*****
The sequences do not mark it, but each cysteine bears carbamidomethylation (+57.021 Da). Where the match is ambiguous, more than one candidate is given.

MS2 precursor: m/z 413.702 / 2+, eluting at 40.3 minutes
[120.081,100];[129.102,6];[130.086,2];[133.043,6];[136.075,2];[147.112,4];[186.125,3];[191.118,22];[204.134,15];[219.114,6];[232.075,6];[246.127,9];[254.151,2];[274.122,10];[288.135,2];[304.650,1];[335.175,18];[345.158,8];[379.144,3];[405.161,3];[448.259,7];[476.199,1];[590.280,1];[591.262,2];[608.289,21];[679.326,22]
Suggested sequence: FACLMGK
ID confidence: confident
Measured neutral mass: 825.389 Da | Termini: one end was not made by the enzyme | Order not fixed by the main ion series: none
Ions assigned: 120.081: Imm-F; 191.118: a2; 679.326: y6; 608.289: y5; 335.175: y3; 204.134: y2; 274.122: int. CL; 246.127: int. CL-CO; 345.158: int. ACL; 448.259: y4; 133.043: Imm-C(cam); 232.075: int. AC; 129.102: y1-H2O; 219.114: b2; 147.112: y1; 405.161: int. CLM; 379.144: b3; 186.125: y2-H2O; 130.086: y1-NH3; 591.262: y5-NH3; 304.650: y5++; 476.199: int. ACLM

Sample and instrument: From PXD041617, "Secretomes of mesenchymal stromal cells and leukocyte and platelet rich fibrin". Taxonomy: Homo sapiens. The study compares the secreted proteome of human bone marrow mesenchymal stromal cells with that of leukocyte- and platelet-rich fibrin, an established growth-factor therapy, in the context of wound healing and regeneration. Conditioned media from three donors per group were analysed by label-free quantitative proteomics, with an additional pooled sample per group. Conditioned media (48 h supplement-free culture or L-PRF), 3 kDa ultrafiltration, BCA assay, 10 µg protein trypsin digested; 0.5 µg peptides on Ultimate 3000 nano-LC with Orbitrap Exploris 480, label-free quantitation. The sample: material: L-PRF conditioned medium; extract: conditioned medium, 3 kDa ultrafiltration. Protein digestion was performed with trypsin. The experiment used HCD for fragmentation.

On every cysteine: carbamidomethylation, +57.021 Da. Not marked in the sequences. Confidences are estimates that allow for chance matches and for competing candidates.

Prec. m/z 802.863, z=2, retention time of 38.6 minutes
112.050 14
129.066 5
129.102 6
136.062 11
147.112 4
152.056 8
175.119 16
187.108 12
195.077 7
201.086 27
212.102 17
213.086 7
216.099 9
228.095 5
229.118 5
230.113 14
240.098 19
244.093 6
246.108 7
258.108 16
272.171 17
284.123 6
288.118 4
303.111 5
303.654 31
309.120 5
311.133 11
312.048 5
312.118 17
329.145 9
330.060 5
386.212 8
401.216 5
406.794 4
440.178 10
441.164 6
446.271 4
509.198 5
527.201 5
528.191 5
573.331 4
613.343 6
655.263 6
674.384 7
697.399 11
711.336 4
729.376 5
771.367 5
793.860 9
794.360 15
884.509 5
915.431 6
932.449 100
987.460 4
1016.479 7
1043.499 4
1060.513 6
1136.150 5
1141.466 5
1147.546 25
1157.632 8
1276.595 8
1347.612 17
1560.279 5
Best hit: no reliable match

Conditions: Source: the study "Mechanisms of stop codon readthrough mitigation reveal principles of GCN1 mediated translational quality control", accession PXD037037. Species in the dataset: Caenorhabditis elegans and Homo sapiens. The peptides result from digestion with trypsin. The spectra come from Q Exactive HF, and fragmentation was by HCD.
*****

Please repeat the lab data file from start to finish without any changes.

The sequences do not mark it, but each cysteine bears carbamidomethylation (+57.021 Da). Where the match is ambiguous, more than one candidate is given.

MS2 precursor: m/z 413.702 / 2+, eluting at 40.3 minutes
[120.081,100];[129.102,6];[130.086,2];[133.043,6];[136.075,2];[147.112,4];[186.125,3];[191.118,22];[204.134,15];[219.114,6];[232.075,6];[246.127,9];[254.151,2];[274.122,10];[288.135,2];[304.650,1];[335.175,18];[345.158,8];[379.144,3];[405.161,3];[448.259,7];[476.199,1];[590.280,1];[591.262,2];[608.289,21];[679.326,22]
Suggested sequence: FACLMGK
ID confidence: confident
Measured neutral mass: 825.389 Da | Termini: one end was not made by the enzyme | Order not fixed by the main ion series: none
Ions assigned: 120.081: Imm-F; 191.118: a2; 679.326: y6; 608.289: y5; 335.175: y3; 204.134: y2; 274.122: int. CL; 246.127: int. CL-CO; 345.158: int. ACL; 448.259: y4; 133.043: Imm-C(cam); 232.075: int. AC; 129.102: y1-H2O; 219.114: b2; 147.112: y1; 405.161: int. CLM; 379.144: b3; 186.125: y2-H2O; 130.086: y1-NH3; 591.262: y5-NH3; 304.650: y5++; 476.199: int. ACLM

Sample and instrument: From PXD041617, "Secretomes of mesenchymal stromal cells and leukocyte and platelet rich fibrin". Taxonomy: Homo sapiens. The study compares the secreted proteome of human bone marrow mesenchymal stromal cells with that of leukocyte- and platelet-rich fibrin, an established growth-factor therapy, in the context of wound healing and regeneration. Conditioned media from three donors per group were analysed by label-free quantitative proteomics, with an additional pooled sample per group. Conditioned media (48 h supplement-free culture or L-PRF), 3 kDa ultrafiltration, BCA assay, 10 µg protein trypsin digested; 0.5 µg peptides on Ultimate 3000 nano-LC with Orbitrap Exploris 480, label-free quantitation. The sample: material: L-PRF conditioned medium; extract: conditioned medium, 3 kDa ultrafiltration. Protein digestion was performed with trypsin. The experiment used HCD for fragmentation.

On every cysteine: carbamidomethylation, +57.021 Da. Not marked in the sequences. Confidences are estimates that allow for chance matches and for competing candidates.

Prec. m/z 802.863, z=2, retention time of 38.6 minutes
112.050 14
129.066 5
129.102 6
136.062 11
147.112 4
152.056 8
175.119 16
187.108 12
195.077 7
201.086 27
212.102 17
213.086 7
216.099 9
228.095 5
229.118 5
230.113 14
240.098 19
244.093 6
246.108 7
258.108 16
272.171 17
284.123 6
288.118 4
303.111 5
303.654 31
309.120 5
311.133 11
312.048 5
312.118 17
329.145 9
330.060 5
386.212 8
401.216 5
406.794 4
440.178 10
441.164 6
446.271 4
509.198 5
527.201 5
528.191 5
573.331 4
613.343 6
655.263 6
674.384 7
697.399 11
711.336 4
729.376 5
771.367 5
793.860 9
794.360 15
884.509 5
915.431 6
932.449 100
987.460 4
1016.479 7
1043.499 4
1060.513 6
1136.150 5
1141.466 5
1147.546 25
1157.632 8
1276.595 8
1347.612 17
1560.279 5
Best hit: no reliable match

Conditions: Source: the study "Mechanisms of stop codon readthrough mitigation reveal principles of GCN1 mediated translational quality control", accession PXD037037. Species in the dataset: Caenorhabditis elegans and Homo sapiens. The peptides result from digestion with trypsin. The spectra come from Q Exactive HF, and fragmentation was by HCD.